On average, you can expect about 60,000 miles on your new tires. As tyres are the only part of your car that touches the ground, it is recommended that you replace them regularly to ensure the safety of your vehicle. However, the life of a tyre can be affected by a number of factors – the type of vehicle, the user’s driving habits and continuous driving time. So you can extend the life of your tires by following a few simple tips.

Keep The Pressure up

Maintaining the correct inflation pressure is important for maximizing tire life and maintaining safety. Check at least once a month — when tires are cold, and before long trips. Underinflation can affect handling and generate too much heat in the tire, leading to failure. You can find the correct pressure on the sticker inside the car, usually on the driver’s door frame.

Tire pressure changes:

  • Change it every month. Tires lose about a pound per square inch (PSI) of pressure per month.
  • In winter, when the temperature is lower, the air pressure decreases.
  • In the summer, when warm weather increases tire pressure.

Get Your Tires Rotated Every 5,000 Miles

In most cars, only one or two wheels “drive” the car at a time. This can lead to uneven tire wear. For example, in front-wheel drive vehicles, front tires wear out faster. In rear-wheel drive vehicles, rear tires. Even all-wheel drive vehicles can see uneven wear as most of the driving force shifts from one wheel to the other. Technicians rotate your tires by moving them to different wheel positions on the vehicle. This allows the tyres on the driving wheels to rest and allow for even wear. Rotation makes tires last longer. Do it every 5,000 miles.

Don’t Go Dald

Tread depth is measured from the top of the tread to the deepest groove. Tread wear strip at bottom of groove is flush with tread for remaining 2/32 inch. Tires are legally worn in most places. But we recommend buying before that happens, when you have 4⁄32 inches left. A quarter placed upside down in the tread groove can be used as a ruler. If you can see the top of Washington’s head above the tread, it’s time to buy tires.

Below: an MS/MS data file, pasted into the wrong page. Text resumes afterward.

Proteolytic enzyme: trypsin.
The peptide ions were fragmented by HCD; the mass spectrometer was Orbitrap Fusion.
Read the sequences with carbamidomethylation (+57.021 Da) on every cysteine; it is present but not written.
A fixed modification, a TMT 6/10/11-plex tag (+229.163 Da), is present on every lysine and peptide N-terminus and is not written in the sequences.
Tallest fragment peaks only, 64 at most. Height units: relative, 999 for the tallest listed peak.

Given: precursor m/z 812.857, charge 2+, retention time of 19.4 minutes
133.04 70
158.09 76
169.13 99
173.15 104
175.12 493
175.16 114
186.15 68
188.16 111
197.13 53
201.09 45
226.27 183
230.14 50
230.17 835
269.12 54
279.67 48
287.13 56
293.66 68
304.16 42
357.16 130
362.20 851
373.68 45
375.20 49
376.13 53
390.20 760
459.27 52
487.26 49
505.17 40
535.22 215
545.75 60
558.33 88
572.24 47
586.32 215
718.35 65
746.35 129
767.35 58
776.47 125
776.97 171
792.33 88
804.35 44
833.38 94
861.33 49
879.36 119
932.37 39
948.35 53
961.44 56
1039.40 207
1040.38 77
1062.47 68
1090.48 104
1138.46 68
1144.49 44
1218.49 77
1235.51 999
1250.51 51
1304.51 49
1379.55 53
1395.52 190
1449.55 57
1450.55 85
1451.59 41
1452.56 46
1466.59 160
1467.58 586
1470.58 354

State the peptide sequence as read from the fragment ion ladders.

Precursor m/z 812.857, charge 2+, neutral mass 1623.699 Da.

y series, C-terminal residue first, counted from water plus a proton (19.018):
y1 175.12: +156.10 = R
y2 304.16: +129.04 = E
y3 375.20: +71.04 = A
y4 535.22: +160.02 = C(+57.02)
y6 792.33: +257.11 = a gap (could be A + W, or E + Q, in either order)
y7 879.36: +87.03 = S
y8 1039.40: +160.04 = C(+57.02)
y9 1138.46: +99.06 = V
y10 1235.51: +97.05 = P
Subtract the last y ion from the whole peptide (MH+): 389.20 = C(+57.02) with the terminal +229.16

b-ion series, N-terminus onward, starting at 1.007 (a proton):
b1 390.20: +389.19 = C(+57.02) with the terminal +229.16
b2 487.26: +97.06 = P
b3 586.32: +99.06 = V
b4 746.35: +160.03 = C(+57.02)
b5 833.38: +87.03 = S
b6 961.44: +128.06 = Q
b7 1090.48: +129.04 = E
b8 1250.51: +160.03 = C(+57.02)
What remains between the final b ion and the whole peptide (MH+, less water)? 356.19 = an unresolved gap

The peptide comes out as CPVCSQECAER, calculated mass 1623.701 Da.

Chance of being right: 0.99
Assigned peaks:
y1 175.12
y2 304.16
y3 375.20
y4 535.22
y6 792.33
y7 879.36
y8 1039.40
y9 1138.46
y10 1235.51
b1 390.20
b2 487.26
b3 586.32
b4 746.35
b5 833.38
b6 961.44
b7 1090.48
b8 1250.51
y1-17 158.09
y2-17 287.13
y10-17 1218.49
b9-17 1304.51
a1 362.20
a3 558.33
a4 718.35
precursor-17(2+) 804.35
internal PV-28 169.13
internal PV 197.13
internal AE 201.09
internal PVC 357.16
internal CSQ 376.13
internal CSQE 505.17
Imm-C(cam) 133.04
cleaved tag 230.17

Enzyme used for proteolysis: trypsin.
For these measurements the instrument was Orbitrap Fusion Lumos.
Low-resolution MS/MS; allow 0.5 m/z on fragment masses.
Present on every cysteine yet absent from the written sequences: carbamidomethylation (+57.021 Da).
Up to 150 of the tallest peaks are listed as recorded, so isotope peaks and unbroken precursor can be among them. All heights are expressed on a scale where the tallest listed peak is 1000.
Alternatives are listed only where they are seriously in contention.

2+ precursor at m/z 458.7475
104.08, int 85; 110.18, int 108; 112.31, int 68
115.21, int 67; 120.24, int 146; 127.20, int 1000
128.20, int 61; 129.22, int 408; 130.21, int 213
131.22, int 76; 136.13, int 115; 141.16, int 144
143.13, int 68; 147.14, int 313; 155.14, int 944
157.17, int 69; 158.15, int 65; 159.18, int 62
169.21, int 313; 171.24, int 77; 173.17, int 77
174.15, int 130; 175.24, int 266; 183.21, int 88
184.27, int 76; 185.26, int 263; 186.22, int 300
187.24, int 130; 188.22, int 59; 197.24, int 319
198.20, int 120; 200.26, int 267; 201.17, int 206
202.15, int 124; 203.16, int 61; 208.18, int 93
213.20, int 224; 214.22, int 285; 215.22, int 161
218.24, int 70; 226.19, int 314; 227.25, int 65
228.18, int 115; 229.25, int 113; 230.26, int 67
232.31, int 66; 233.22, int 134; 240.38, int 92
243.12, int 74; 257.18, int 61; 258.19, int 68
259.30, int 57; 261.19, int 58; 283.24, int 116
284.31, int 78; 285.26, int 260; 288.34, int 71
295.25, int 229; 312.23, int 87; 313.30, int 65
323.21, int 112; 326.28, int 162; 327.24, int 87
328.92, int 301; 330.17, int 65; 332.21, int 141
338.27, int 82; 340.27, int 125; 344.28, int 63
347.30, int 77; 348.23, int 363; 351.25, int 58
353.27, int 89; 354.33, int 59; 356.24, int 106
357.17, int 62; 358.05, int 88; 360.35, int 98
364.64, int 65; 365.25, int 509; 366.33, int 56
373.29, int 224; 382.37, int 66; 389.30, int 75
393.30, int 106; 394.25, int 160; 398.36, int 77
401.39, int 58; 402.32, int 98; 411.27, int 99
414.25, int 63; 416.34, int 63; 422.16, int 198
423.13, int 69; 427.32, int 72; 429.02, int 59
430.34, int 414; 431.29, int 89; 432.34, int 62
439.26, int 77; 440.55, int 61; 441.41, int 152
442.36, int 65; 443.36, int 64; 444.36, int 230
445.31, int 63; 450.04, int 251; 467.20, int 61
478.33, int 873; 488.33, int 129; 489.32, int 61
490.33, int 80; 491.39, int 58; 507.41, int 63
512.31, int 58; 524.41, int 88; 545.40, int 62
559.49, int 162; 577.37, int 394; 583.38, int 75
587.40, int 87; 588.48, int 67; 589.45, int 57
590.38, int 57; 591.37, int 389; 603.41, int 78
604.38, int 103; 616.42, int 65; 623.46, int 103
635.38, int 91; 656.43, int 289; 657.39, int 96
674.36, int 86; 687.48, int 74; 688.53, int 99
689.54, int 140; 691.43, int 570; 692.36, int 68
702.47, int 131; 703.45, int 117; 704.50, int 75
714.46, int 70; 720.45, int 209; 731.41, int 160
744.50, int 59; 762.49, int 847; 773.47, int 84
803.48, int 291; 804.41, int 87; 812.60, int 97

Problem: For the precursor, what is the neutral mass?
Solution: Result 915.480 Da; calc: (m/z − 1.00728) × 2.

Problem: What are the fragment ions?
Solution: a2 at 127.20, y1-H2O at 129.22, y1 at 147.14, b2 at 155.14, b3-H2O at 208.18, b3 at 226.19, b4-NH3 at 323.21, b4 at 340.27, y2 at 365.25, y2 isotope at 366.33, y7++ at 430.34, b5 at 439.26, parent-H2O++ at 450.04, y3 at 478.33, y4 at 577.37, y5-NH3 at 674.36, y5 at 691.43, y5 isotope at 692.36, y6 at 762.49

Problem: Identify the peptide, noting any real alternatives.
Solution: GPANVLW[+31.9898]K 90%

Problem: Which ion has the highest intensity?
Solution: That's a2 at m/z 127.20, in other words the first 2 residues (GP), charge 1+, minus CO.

Have Wheels Balanced

Tire rotation is also a good time to balance your wheels. Every tire and wheel has a heavy place. None of them are perfect, even when brand new. The difference is small, measured in terms of a quarter to a half an ounce. But this small difference can cause uneven vibration and tire wear. Your mechanic can balance each wheel with a special machine and small weights. As the tire wears, he may need to move or change that weight. This is a quick, simple process that costs much less than a new tyre to make sure you check and adjust the balance of your tyres during rotation.

Check Your Alignment Twice a Year

A misalignment can make your tires cocky or puffy. If your car actively pulls or drifts to the right or left, or the steering wheel vibrates or shakes, your car may have an alignment problem. But your car or truck could be driving well and still be wrong. When you hit an obstacle in a parking lot, hit a pothole, or hit the curb, something has to give, and that’s often your alignment. The smallest misalignment also reduces fuel efficiency and increases tire wear. Your mechanic can adjust your car’s positioning. Take your car to a check-up every six months. Or when you think there’s a problem. A little maintenance can help save a lot of money. You can extend the life of your tires by following these simple, inexpensive tire care tips.

Avoid Rough Terrains

Last but not least, you can improve the life expectancy of your tires by driving carefully and parking. Avoid rough terrain, as even a simple pothole can do a lot of damage to your tires. Also, park carefully to prevent tires from scraping the side of the road.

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How to Extend the Life of Your Tire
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